The trial flight will be on a Boeing 787-9 on the Los Angeles-Melbourne route in early 2018, in collaboration with World Fuel Services and AltAir Fuels. The trial will use a blend of 30% biofuel and 70% jet fuel. So far this is the only trial flight planned by Qantas for 2018.
The biofuel for this flight will be derived from an industrial type of mustard seed known as brassica carinata. Qantas has previously operated biofuel trial flights on domestic routes, although for those it used biofuel derived from used cooking oil with a 50% blend.
Qantas announced a new partnership Nov. 18 with Canadian-based company Agrisoma, which is a producer of carinata-based biofuel. The airline and Agrisoma intend to work with Australian farmers to help develop the crop there.
The airline said the long-term goal of the Agrisoma partnership is to have 400,000 hectares (988,000 acres) of carinata grown, which could yield more than 200 million liters (52.8 million gal.) of jet biofuel per year. This would potentially provide enough for a biorefinery for aviation fuel in Australia.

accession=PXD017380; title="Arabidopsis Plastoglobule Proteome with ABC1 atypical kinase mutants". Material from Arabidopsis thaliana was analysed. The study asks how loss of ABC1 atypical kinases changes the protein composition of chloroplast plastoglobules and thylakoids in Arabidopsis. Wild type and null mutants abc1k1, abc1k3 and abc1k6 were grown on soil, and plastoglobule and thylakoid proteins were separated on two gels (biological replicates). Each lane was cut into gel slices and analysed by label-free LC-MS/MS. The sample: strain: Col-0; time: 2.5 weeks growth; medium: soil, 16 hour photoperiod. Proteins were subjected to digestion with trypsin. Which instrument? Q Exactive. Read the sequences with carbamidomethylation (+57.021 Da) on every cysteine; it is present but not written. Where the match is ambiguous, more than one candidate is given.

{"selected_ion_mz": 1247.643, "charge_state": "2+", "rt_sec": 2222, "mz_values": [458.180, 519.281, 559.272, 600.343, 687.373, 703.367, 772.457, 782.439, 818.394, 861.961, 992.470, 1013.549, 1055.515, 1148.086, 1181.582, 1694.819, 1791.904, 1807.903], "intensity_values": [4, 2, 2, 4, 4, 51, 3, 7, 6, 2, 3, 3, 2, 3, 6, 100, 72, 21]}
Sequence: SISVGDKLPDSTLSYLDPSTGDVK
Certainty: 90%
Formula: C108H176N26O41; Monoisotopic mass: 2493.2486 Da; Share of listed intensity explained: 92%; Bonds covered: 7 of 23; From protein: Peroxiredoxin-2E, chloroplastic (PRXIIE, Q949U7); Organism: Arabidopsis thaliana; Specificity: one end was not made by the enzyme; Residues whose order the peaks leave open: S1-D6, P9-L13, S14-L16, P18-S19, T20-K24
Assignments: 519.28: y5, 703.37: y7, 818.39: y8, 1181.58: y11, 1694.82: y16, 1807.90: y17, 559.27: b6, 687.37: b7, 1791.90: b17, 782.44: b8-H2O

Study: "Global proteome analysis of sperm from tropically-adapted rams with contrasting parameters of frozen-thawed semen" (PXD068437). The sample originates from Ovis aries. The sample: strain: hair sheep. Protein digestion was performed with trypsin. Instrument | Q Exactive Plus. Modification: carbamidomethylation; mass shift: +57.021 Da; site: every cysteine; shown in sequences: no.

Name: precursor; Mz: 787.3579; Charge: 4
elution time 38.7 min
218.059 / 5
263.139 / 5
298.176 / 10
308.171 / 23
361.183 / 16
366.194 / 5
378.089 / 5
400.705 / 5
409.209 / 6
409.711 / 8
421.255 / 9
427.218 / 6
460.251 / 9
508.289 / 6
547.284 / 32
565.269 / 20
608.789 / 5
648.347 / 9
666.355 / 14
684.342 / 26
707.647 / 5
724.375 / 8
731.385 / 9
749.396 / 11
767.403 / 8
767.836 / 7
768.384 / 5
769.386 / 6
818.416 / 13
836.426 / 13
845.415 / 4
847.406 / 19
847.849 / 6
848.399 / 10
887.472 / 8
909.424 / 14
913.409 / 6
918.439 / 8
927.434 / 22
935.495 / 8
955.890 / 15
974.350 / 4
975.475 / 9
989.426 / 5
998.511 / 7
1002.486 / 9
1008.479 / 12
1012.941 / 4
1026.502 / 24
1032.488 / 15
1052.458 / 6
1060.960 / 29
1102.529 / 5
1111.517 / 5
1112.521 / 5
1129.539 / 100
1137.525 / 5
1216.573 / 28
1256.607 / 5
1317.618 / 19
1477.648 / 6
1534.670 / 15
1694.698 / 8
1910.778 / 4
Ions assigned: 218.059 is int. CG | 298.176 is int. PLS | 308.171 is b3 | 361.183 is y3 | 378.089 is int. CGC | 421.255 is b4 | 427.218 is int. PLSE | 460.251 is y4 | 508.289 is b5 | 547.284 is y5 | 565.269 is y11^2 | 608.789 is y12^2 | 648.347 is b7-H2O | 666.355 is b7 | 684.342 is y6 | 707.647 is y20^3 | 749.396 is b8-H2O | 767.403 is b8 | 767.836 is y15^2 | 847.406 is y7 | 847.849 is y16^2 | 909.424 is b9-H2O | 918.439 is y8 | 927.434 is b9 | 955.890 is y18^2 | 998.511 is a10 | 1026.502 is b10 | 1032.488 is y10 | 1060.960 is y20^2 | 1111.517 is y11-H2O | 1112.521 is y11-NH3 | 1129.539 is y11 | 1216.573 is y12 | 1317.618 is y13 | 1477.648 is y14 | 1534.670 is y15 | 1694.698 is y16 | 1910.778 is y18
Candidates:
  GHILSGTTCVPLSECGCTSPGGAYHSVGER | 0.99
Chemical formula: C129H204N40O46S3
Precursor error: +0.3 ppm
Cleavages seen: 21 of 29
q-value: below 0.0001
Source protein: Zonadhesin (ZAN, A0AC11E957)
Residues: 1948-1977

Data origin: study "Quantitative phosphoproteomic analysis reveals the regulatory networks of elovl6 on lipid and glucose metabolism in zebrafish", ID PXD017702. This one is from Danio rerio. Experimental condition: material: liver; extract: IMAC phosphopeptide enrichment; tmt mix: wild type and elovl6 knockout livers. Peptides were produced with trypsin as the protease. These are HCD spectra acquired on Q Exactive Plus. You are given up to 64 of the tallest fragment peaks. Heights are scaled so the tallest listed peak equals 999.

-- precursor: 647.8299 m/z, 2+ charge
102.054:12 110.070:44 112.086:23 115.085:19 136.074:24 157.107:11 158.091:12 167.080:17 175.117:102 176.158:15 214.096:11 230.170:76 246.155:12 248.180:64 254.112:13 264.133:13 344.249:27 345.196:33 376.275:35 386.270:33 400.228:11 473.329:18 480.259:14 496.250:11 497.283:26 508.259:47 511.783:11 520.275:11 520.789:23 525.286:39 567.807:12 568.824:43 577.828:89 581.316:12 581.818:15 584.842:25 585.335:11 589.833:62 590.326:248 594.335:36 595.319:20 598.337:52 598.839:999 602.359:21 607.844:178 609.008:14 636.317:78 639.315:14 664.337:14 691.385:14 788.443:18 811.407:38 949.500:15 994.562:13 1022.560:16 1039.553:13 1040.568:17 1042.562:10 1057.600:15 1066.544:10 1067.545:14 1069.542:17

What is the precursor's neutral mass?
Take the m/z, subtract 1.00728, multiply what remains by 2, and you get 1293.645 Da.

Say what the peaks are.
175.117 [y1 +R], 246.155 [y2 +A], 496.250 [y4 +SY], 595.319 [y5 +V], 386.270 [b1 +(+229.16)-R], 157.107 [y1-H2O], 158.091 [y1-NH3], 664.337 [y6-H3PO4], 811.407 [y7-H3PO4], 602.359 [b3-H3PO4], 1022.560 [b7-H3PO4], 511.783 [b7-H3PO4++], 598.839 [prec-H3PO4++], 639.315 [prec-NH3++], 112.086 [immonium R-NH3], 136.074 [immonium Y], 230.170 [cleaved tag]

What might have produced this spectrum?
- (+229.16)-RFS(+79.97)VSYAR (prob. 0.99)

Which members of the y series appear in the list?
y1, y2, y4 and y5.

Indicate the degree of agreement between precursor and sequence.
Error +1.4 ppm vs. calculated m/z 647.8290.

By helping develop the feedstock supply chain, Qantas hopes to support the business case of a local refinery that can process carinata and other similar feedstocks. Export markets for the seed oil will allow the development of the business in Australia while the partnership works with governments and refiners to develop a local refining and supply capability.
The University of Queensland has already trialed carinata crops in Queensland and South Australia in conjunction with Agrisoma. These trials were successful and will be scaled up in 2018, the university said. Agrisoma already has commercial biofuel operations in the US, South America and Europe.
(Adrian Schofield - Aviation Daily / ATWOnline News)